It’s so much better when I can let go of my ego and be a beginner again. Morimoto Shihan is so much better than I that my ego looked around and said “I’ve got nothing to offer here. Call me when you’re dealing with someone who’s down in our league.” With my ego checked out, I could relax and make any mistakes I could find to make and not feel the least bit ashamed.  I completely blew the transition in one kata, and it didn’t bother me at all. I just thought “Wow, he is really smooth. I’m going to need a lot more practice to be able to keep up with him.” None of the usual excuses or rationalizations came flying to the front of my mind. It was perfectly clear to me and my ego that I was completely outclassed and that what training with Morimoto Shihan calls for is a whole lot more practice on my part.

In my college judo days our club motto was “Mada heta desuまだ下手です, or“still inept” as we liked to translate it. At this seminar I could say I am “mada heta desu” without any self-consciousness and without any false humility.  This was a wonderful and freeing feeling. I could see how little I know, and how far I have to go before I can start to believe I know anything about this art I claim to study.

As we progress along the path of budo, we pick up ideas, knowledge and habits. Budo is a journey down a path that extends further than we can travel in a lifetime. There are endless discoveries to be made. The irony is that more we “learn” and the more we “know” the slower our progress becomes. The more “knowledge” and “skill” we accumulate, the heavier the pack of our learning becomes. The more we are burdened by what we already know, the more difficult it becomes to move forward, the easier it becomes to be satisfied with wherever we are along the path.

The tragedy of this is, if we can just let go of what we already know, we can move forward along the path of budo very quickly. Letting go of what we already know requires uncurling our grasp upon hard earned gems of knowledge, skill and understanding. Having reached one level in jodo, it’s been difficult for me to recognize that the skills, techniques and understanding that have gotten me this far will not get me to the next level. The ranking system in Japan is not based on degrees of black belt, though even the Japanese will ask if you have a kuro obi or “black belt.” It’s based on the idea of steps, and the steps seem to have been borrowed from the ten steps on the Bodhisattva path in Buddhism.  The first step is just the starting step, the shodan 初段。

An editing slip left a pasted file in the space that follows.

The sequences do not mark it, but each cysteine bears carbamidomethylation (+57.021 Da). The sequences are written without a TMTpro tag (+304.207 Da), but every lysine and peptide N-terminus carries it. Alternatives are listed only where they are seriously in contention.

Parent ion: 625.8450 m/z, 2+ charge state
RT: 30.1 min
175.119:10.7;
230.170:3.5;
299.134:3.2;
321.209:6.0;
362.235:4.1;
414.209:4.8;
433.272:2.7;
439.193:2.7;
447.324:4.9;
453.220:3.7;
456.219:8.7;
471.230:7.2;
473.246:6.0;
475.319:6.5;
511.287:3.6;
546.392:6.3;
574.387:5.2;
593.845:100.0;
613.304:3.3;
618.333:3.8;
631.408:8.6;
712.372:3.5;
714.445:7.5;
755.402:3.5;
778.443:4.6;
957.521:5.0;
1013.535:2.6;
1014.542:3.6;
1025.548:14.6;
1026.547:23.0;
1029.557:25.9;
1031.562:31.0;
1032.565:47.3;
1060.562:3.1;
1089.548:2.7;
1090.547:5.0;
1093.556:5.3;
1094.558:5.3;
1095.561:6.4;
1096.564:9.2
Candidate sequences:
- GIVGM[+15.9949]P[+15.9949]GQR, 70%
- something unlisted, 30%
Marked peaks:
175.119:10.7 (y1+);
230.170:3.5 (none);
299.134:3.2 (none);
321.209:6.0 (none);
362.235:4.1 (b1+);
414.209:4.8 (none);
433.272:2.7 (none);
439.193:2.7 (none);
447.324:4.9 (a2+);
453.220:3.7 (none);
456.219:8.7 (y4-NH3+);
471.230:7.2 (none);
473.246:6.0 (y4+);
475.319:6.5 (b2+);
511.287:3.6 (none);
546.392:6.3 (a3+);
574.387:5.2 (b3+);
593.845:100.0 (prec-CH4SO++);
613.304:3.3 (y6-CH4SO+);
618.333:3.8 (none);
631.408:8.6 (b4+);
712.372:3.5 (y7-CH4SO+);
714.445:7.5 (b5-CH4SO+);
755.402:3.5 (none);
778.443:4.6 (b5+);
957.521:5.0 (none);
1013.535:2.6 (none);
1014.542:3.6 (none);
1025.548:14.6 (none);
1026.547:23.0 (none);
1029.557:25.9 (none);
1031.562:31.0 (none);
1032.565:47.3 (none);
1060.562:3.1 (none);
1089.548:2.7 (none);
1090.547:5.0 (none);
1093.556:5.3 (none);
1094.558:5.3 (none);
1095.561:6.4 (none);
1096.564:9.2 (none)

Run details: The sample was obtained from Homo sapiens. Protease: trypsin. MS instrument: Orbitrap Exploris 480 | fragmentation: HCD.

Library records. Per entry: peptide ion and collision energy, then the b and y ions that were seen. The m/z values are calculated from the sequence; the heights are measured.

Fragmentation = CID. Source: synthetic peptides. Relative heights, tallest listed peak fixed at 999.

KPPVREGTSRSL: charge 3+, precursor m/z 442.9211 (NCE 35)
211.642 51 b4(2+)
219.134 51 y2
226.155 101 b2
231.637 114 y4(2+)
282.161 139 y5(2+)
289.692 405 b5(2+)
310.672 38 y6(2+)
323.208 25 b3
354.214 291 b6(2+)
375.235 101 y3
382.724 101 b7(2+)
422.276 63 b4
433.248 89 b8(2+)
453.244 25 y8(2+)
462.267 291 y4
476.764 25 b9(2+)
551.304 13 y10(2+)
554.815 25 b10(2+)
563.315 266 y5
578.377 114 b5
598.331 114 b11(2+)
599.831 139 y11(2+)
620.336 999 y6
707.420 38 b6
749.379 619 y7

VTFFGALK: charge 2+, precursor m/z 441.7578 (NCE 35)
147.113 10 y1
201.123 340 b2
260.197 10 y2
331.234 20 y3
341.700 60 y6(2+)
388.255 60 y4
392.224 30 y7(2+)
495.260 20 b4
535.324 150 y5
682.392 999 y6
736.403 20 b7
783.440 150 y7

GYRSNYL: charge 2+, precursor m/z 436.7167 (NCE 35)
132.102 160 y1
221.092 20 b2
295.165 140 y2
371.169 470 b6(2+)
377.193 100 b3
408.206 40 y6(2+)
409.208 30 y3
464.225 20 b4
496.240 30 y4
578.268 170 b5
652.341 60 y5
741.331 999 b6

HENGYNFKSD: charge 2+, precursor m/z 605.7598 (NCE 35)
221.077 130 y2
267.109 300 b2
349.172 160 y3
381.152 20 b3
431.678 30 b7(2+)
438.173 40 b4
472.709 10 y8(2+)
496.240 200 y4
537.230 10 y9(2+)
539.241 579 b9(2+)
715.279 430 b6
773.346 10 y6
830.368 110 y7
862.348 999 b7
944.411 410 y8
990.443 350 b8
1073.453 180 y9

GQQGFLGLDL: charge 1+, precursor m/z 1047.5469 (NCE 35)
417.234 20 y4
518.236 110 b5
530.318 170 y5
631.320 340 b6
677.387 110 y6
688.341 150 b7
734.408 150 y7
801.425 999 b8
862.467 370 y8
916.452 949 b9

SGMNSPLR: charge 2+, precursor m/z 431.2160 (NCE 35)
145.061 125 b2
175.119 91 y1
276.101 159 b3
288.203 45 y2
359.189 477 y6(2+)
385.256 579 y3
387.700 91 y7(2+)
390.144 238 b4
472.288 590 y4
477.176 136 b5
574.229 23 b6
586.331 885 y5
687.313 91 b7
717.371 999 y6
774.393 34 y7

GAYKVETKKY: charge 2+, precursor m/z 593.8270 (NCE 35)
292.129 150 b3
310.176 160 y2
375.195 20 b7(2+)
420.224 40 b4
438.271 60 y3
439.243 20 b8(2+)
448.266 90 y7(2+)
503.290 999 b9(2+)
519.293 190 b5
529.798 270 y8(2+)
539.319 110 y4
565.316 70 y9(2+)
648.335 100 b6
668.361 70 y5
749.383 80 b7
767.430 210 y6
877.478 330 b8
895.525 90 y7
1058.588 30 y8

The final stage, the tenth step, is perfection in the path. To be a tenth dan implies perfection. That no one can be perfect is the reason the major budo organizations in Japan rarely (or never in some cases) award a tenth dan. No one is perfect. If we can’t let go of the learning and skills we’ve acquired, there is no way to move beyond our current level.  Invariably, whatever it has taken to get to my current level, will act as a dead weight holding me back from getting to the next level until I let go of it, let go of what I “know.”
Buddhism makes that point that our attachments are the cause of our suffering. Budo has taught me that our attachments are also the cause of our inability to improve and advance. Any time I become attached to a technique, a way of doing something, or a way of conceptualizing a principle, I stop progressing. It’s only when I look at something and wonder “What’s a better way of doing this?” that I start moving forward again. Just because what I am doing works better than my students technique, it doesn’t mean there isn’t a method superior to the one I’m using.

That can be a tough pill to swallow. My ego really seems to believe my technique is already fabulous. When I start listening to my ego, I find it difficult to hear more reasoned, more experienced voices that could teach me something. If find it difficult to hear my teachers telling me what I need to do to improve, when I’m busying listening to me ego tell me how great I am.

A more useful outlook than dwelling on what we “know” is those t-shirts from my judo club days at Western Michigan University that say まだへたです mada heta desu. “Still inept.” No matter how good you are, there is always something more to learn. I try to remember that and ignore my ego so I can return to that wonderful state of being a clean slate for whatever the teachers have to share with me.

I find that when I can keep in mind that I’m “still inept” and just learn from the teachers without letting my ego talk, training is a joyous experience filled with discovery. Purely being a student, open to everything and making new discoveries with nearly every step is as wonderful an experience as any I can think of. I’m grateful to Morimoto Shihan and Tsubaki Shihan for a wonderful weekend of learning and discovery.